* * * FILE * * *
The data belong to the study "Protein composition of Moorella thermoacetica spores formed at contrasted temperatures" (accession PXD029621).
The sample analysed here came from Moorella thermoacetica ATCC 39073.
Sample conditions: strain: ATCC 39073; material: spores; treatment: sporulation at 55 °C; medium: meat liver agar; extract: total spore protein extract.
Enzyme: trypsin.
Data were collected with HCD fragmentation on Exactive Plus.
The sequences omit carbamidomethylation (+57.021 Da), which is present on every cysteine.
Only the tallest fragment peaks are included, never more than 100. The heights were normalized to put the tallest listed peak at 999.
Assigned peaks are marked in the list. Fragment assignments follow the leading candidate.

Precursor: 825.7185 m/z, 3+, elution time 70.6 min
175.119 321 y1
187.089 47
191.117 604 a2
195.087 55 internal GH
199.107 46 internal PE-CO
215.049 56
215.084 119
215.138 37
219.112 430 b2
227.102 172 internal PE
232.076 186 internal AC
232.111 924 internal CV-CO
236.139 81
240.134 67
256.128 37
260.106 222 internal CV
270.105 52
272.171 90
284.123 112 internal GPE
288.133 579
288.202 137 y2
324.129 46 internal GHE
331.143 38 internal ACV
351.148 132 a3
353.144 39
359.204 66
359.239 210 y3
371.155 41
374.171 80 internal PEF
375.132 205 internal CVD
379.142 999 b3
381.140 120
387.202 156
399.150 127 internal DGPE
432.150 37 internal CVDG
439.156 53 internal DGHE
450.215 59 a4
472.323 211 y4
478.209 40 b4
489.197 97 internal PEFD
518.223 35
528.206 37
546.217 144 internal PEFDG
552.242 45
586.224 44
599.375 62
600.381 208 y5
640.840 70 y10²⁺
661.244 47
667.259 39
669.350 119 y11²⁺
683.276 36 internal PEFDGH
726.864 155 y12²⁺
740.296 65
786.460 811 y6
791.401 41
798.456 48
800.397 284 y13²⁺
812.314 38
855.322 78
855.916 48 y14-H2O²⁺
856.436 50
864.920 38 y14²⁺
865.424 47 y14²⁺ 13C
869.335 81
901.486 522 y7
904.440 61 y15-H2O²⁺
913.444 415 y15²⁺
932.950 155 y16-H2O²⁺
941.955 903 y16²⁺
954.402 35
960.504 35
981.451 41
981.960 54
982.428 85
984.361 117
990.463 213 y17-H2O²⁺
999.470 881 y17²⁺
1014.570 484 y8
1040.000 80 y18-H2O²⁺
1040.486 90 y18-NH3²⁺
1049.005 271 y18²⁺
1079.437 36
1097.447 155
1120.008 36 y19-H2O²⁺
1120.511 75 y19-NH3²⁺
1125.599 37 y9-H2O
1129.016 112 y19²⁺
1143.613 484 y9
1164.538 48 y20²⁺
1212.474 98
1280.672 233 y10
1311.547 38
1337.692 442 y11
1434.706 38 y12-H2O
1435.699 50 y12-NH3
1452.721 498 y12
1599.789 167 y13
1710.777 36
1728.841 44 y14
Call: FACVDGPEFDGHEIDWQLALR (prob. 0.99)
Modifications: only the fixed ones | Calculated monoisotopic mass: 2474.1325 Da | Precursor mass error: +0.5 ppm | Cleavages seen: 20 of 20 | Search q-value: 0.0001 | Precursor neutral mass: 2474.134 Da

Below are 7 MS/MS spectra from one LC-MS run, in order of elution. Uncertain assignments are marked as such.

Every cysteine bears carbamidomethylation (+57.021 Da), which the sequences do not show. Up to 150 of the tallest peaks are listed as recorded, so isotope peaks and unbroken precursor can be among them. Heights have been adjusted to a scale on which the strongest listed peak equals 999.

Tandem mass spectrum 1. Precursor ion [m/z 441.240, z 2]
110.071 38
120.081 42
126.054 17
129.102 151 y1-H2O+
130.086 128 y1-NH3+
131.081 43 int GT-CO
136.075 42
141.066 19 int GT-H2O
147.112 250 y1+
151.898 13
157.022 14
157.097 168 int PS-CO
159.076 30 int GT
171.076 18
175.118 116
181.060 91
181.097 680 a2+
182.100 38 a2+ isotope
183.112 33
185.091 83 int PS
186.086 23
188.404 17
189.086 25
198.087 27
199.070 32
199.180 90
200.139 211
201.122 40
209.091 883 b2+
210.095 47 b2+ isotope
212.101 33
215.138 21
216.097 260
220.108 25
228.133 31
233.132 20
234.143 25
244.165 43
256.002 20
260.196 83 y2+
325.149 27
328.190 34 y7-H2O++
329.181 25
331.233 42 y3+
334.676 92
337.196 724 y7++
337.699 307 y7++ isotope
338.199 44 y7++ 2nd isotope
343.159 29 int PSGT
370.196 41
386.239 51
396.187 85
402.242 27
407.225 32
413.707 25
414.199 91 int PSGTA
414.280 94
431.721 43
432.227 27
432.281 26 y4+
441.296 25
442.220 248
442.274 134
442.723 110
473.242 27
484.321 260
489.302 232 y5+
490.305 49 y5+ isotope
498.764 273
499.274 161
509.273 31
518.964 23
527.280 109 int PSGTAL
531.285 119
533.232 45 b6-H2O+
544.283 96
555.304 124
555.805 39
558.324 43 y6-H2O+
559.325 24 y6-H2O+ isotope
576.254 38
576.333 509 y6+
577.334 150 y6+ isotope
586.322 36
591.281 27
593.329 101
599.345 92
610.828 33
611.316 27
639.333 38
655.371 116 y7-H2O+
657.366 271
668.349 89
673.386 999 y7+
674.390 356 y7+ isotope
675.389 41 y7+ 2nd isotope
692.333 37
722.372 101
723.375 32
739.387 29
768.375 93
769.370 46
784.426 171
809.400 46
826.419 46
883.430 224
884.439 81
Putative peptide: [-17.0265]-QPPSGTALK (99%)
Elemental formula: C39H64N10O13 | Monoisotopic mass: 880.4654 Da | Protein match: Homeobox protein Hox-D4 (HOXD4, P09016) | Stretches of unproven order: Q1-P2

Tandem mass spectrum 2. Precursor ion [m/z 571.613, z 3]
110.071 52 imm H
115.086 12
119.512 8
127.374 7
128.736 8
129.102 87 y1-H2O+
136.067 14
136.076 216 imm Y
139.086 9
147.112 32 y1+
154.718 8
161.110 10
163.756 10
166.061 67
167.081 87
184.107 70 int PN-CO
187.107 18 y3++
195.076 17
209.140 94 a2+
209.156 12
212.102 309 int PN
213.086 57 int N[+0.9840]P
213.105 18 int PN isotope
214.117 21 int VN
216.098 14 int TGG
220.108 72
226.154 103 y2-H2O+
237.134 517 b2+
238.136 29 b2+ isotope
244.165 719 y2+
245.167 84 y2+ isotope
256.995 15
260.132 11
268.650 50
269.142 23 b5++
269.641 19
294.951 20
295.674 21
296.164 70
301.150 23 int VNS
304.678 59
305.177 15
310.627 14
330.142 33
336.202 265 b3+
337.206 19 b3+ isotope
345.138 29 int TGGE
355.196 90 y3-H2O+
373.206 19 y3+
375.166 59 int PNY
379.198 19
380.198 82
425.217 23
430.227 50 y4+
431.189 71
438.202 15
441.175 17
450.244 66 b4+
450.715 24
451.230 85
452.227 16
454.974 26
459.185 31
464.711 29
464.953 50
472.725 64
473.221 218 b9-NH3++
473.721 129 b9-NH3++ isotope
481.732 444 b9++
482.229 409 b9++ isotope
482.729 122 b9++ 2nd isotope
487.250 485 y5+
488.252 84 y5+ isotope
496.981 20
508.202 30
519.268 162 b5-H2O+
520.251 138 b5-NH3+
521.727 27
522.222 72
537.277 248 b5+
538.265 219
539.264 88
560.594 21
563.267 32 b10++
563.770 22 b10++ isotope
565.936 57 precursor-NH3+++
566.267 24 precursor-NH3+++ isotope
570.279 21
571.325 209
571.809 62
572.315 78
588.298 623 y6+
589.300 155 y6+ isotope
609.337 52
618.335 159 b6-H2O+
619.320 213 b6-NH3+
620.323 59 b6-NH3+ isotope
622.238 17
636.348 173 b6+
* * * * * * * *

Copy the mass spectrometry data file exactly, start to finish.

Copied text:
The data belong to the study "Protein composition of Moorella thermoacetica spores formed at contrasted temperatures" (accession PXD029621).
The sample analysed here came from Moorella thermoacetica ATCC 39073.
Sample conditions: strain: ATCC 39073; material: spores; treatment: sporulation at 55 °C; medium: meat liver agar; extract: total spore protein extract.
Enzyme: trypsin.
Data were collected with HCD fragmentation on Exactive Plus.
The sequences omit carbamidomethylation (+57.021 Da), which is present on every cysteine.
Only the tallest fragment peaks are included, never more than 100. The heights were normalized to put the tallest listed peak at 999.
Assigned peaks are marked in the list. Fragment assignments follow the leading candidate.

Precursor: 825.7185 m/z, 3+, elution time 70.6 min
175.119 321 y1
187.089 47
191.117 604 a2
195.087 55 internal GH
199.107 46 internal PE-CO
215.049 56
215.084 119
215.138 37
219.112 430 b2
227.102 172 internal PE
232.076 186 internal AC
232.111 924 internal CV-CO
236.139 81
240.134 67
256.128 37
260.106 222 internal CV
270.105 52
272.171 90
284.123 112 internal GPE
288.133 579
288.202 137 y2
324.129 46 internal GHE
331.143 38 internal ACV
351.148 132 a3
353.144 39
359.204 66
359.239 210 y3
371.155 41
374.171 80 internal PEF
375.132 205 internal CVD
379.142 999 b3
381.140 120
387.202 156
399.150 127 internal DGPE
432.150 37 internal CVDG
439.156 53 internal DGHE
450.215 59 a4
472.323 211 y4
478.209 40 b4
489.197 97 internal PEFD
518.223 35
528.206 37
546.217 144 internal PEFDG
552.242 45
586.224 44
599.375 62
600.381 208 y5
640.840 70 y10²⁺
661.244 47
667.259 39
669.350 119 y11²⁺
683.276 36 internal PEFDGH
726.864 155 y12²⁺
740.296 65
786.460 811 y6
791.401 41
798.456 48
800.397 284 y13²⁺
812.314 38
855.322 78
855.916 48 y14-H2O²⁺
856.436 50
864.920 38 y14²⁺
865.424 47 y14²⁺ 13C
869.335 81
901.486 522 y7
904.440 61 y15-H2O²⁺
913.444 415 y15²⁺
932.950 155 y16-H2O²⁺
941.955 903 y16²⁺
954.402 35
960.504 35
981.451 41
981.960 54
982.428 85
984.361 117
990.463 213 y17-H2O²⁺
999.470 881 y17²⁺
1014.570 484 y8
1040.000 80 y18-H2O²⁺
1040.486 90 y18-NH3²⁺
1049.005 271 y18²⁺
1079.437 36
1097.447 155
1120.008 36 y19-H2O²⁺
1120.511 75 y19-NH3²⁺
1125.599 37 y9-H2O
1129.016 112 y19²⁺
1143.613 484 y9
1164.538 48 y20²⁺
1212.474 98
1280.672 233 y10
1311.547 38
1337.692 442 y11
1434.706 38 y12-H2O
1435.699 50 y12-NH3
1452.721 498 y12
1599.789 167 y13
1710.777 36
1728.841 44 y14
Call: FACVDGPEFDGHEIDWQLALR (prob. 0.99)
Modifications: only the fixed ones | Calculated monoisotopic mass: 2474.1325 Da | Precursor mass error: +0.5 ppm | Cleavages seen: 20 of 20 | Search q-value: 0.0001 | Precursor neutral mass: 2474.134 Da

Below are 7 MS/MS spectra from one LC-MS run, in order of elution. Uncertain assignments are marked as such.

Every cysteine bears carbamidomethylation (+57.021 Da), which the sequences do not show. Up to 150 of the tallest peaks are listed as recorded, so isotope peaks and unbroken precursor can be among them. Heights have been adjusted to a scale on which the strongest listed peak equals 999.

Tandem mass spectrum 1. Precursor ion [m/z 441.240, z 2]
110.071 38
120.081 42
126.054 17
129.102 151 y1-H2O+
130.086 128 y1-NH3+
131.081 43 int GT-CO
136.075 42
141.066 19 int GT-H2O
147.112 250 y1+
151.898 13
157.022 14
157.097 168 int PS-CO
159.076 30 int GT
171.076 18
175.118 116
181.060 91
181.097 680 a2+
182.100 38 a2+ isotope
183.112 33
185.091 83 int PS
186.086 23
188.404 17
189.086 25
198.087 27
199.070 32
199.180 90
200.139 211
201.122 40
209.091 883 b2+
210.095 47 b2+ isotope
212.101 33
215.138 21
216.097 260
220.108 25
228.133 31
233.132 20
234.143 25
244.165 43
256.002 20
260.196 83 y2+
325.149 27
328.190 34 y7-H2O++
329.181 25
331.233 42 y3+
334.676 92
337.196 724 y7++
337.699 307 y7++ isotope
338.199 44 y7++ 2nd isotope
343.159 29 int PSGT
370.196 41
386.239 51
396.187 85
402.242 27
407.225 32
413.707 25
414.199 91 int PSGTA
414.280 94
431.721 43
432.227 27
432.281 26 y4+
441.296 25
442.220 248
442.274 134
442.723 110
473.242 27
484.321 260
489.302 232 y5+
490.305 49 y5+ isotope
498.764 273
499.274 161
509.273 31
518.964 23
527.280 109 int PSGTAL
531.285 119
533.232 45 b6-H2O+
544.283 96
555.304 124
555.805 39
558.324 43 y6-H2O+
559.325 24 y6-H2O+ isotope
576.254 38
576.333 509 y6+
577.334 150 y6+ isotope
586.322 36
591.281 27
593.329 101
599.345 92
610.828 33
611.316 27
639.333 38
655.371 116 y7-H2O+
657.366 271
668.349 89
673.386 999 y7+
674.390 356 y7+ isotope
675.389 41 y7+ 2nd isotope
692.333 37
722.372 101
723.375 32
739.387 29
768.375 93
769.370 46
784.426 171
809.400 46
826.419 46
883.430 224
884.439 81
Putative peptide: [-17.0265]-QPPSGTALK (99%)
Elemental formula: C39H64N10O13 | Monoisotopic mass: 880.4654 Da | Protein match: Homeobox protein Hox-D4 (HOXD4, P09016) | Stretches of unproven order: Q1-P2

Tandem mass spectrum 2. Precursor ion [m/z 571.613, z 3]
110.071 52 imm H
115.086 12
119.512 8
127.374 7
128.736 8
129.102 87 y1-H2O+
136.067 14
136.076 216 imm Y
139.086 9
147.112 32 y1+
154.718 8
161.110 10
163.756 10
166.061 67
167.081 87
184.107 70 int PN-CO
187.107 18 y3++
195.076 17
209.140 94 a2+
209.156 12
212.102 309 int PN
213.086 57 int N[+0.9840]P
213.105 18 int PN isotope
214.117 21 int VN
216.098 14 int TGG
220.108 72
226.154 103 y2-H2O+
237.134 517 b2+
238.136 29 b2+ isotope
244.165 719 y2+
245.167 84 y2+ isotope
256.995 15
260.132 11
268.650 50
269.142 23 b5++
269.641 19
294.951 20
295.674 21
296.164 70
301.150 23 int VNS
304.678 59
305.177 15
310.627 14
330.142 33
336.202 265 b3+
337.206 19 b3+ isotope
345.138 29 int TGGE
355.196 90 y3-H2O+
373.206 19 y3+
375.166 59 int PNY
379.198 19
380.198 82
425.217 23
430.227 50 y4+
431.189 71
438.202 15
441.175 17
450.244 66 b4+
450.715 24
451.230 85
452.227 16
454.974 26
459.185 31
464.711 29
464.953 50
472.725 64
473.221 218 b9-NH3++
473.721 129 b9-NH3++ isotope
481.732 444 b9++
482.229 409 b9++ isotope
482.729 122 b9++ 2nd isotope
487.250 485 y5+
488.252 84 y5+ isotope
496.981 20
508.202 30
519.268 162 b5-H2O+
520.251 138 b5-NH3+
521.727 27
522.222 72
537.277 248 b5+
538.265 219
539.264 88
560.594 21
563.267 32 b10++
563.770 22 b10++ isotope
565.936 57 precursor-NH3+++
566.267 24 precursor-NH3+++ isotope
570.279 21
571.325 209
571.809 62
572.315 78
588.298 623 y6+
589.300 155 y6+ isotope
609.337 52
618.335 159 b6-H2O+
619.320 213 b6-NH3+
620.323 59 b6-NH3+ isotope
622.238 17
636.348 173 b6+